Netflix CEO Reed Hastings has been very clear about what his organization does with its brilliant jerks: It gets rid of them. As he has said in the past about them: “Some companies tolerate them. For us, the cost to effective teamwork is too high.”
Netflix aspires to develop a “Dream Team,” which they define this way:
“A dream team is one in which all of your colleagues are extraordinary at what they do and are highly effective collaborators. The value and satisfaction of being on a dream team is tremendous. Our version of the great workplace is not sushi lunches, great gyms, fancy offices, or frequent parties. Our version of the great workplace is a dream team in pursuit of ambitious common goals, for which we spend heavily. It is on such a team that you learn the most, perform your best work, improve the fastest, and have the most fun.”
On Netflix’s Dream Team, there are no “brilliant jerks.” They know that the cost to teamwork is just too high and that plenty of brilliant people are also capable of decent human interactions, and they insist upon that.
It’s a great approach to teamwork and culture that we would all be wise to consider. The top performer who puts themselves and their needs above that of the team is too much trouble. In far too many sales organizations, you’ll see examples of someone whose emotional instability causes people to walk on eggshells around the office, But yet, they’re still there — because they’re seen as a top performer who drives profits to the company.
However, is keeping a top-performing jerk worth it? According to research from Harvard Business School, the answer is a resounding no. HBS researchers asked tens of thousands of workers about their experiences with toxic employees. They found that almost 50% of those surveyed admitted to putting in less effort into their work — and 25% of employees who had been treated with incivility admitted to taking their frustrations out on customers. It’s a ripple effect that can cost your company in ways that are difficult to account for directly on a spreadsheet.
Life is too short to deal with jerks. So here’s how to make sure you’re fostering the best environment for your business.
Toxic behavior has an exponentially negative effect on your organization, so it’s imperative that you immediately begin to take course-correcting actions as soon as you discover these behaviors.
Sit down with the offender as soon as possible and have a courageous conversation. Explain how their behavior is affecting their coworkers and how it’s affecting the organization as a whole. Set clear expectations about the lines they cannot cross — and the consequences of crossing those lines.
But remember, do not confront toxicity with toxicity. Instead, approach a high-performing jerk with compassion. Whenever I think about these situations, I think about Brené Brown’s book “Dare To Lead.” In the book, she discusses something all of us need to remember — that so many managers and leaders in business today are taking out their unhealed childhood trauma on their employees. In other words, a high-performing jerk had something go wrong along the way and, unfortunately, you and your organization are bearing the brunt of it.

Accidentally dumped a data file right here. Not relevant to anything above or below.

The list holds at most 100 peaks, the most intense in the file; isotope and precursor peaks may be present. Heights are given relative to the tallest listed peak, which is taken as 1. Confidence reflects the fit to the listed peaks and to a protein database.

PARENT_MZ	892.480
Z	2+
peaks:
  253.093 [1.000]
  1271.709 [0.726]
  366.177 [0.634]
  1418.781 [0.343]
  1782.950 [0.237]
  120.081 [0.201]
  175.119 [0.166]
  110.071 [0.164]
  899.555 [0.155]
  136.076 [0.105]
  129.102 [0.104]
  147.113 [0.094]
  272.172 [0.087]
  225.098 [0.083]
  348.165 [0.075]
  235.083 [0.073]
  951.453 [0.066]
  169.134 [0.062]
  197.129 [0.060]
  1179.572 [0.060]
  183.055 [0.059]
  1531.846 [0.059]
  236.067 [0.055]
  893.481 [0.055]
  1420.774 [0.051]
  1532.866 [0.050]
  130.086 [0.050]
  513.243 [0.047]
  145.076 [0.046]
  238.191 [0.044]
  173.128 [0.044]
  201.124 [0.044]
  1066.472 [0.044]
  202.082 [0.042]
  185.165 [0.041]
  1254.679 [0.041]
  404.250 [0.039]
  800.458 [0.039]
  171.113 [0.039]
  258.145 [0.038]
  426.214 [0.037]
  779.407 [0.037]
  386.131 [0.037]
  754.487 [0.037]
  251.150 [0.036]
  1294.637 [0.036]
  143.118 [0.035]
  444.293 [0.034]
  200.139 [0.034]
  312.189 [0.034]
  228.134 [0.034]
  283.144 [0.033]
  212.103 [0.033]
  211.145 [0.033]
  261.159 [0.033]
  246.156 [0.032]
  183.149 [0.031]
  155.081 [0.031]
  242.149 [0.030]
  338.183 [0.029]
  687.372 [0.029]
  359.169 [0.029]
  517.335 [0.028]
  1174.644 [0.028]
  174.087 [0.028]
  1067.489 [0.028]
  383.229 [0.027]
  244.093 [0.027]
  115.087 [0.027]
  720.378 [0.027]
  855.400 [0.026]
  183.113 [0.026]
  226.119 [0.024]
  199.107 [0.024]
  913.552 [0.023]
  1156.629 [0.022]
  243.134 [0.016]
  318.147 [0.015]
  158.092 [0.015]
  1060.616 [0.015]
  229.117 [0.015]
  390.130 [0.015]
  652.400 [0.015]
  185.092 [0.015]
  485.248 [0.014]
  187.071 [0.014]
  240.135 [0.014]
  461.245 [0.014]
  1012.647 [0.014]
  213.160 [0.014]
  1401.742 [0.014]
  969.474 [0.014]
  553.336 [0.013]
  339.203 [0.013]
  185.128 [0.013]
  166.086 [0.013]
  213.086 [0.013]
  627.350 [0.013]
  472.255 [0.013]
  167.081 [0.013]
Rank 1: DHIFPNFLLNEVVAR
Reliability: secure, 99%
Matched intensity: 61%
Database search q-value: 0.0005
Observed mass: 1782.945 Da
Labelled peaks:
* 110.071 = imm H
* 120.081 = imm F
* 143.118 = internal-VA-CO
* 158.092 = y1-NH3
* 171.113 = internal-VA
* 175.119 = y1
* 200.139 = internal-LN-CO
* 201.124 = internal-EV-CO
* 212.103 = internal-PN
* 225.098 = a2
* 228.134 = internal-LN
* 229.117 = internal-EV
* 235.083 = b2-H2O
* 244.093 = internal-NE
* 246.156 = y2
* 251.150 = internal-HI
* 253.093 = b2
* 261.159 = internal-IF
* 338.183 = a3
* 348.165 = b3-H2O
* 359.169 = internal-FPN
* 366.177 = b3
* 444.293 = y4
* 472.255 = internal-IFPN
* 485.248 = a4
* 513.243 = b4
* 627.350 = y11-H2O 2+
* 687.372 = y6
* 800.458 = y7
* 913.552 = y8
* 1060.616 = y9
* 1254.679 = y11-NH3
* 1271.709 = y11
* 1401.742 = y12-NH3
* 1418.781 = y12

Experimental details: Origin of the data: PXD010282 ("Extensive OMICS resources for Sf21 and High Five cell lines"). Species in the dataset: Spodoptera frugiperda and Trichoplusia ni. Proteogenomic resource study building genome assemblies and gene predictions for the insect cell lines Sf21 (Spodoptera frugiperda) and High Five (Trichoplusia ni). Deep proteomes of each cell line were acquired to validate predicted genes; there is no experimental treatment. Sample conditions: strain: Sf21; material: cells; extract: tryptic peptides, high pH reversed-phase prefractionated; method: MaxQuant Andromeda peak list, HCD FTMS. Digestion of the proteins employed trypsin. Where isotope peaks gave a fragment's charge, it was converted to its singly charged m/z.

To truly be a servant leader, you have to show your willingness to show them a different way — one that values collaboration, service and commitment. Set the example you would like to see.
Take Decisive Action
Unfortunately, our best intentions do not always translate into the actions we desire. This is especially true for dealing with top-performing jerks. If they refuse to rein in their behavior, you have no choice but to present them with a severance package, show them the door and cross your fingers that they go to work for your competition.
It’s as simple as that. Doing so is fairly simple too. In values-led organizations, it’s crystal clear that it’s not just about what you do and accomplish but how you get there. In a healthy culture how the work gets done matters.
Taking action also sends a broader message to everyone at your organization: Behavior inconsistent with your values will not be tolerated.
Remember Your Responsibility
I wish I could say that I have never tolerated high-performing jerks. Early in my management career, I let a lot of behavior slide that I never would today.
But as I’ve grown as a leader, I’ve come to realize that putting organizational performance above everything else doesn’t fit with my own value system. The purpose of an organization can be so much more. When we hire someone, we’re inviting them to join us on a journey for eight hours a day. We have a responsibility to make sure that experience is a positive, healthy one that not only improves our organization’s bottom line but improves the lives and well-being of those that work for it.
Yes, we have to hold people accountable. Yes, we have to have clearly defined expectations. But ultimately, culture is a reflection of how you lead. Think about the amazing leaders that shaped your life. You have the opportunity to make the same kind of contribution.
Leadership isn’t a job, it’s a responsibility.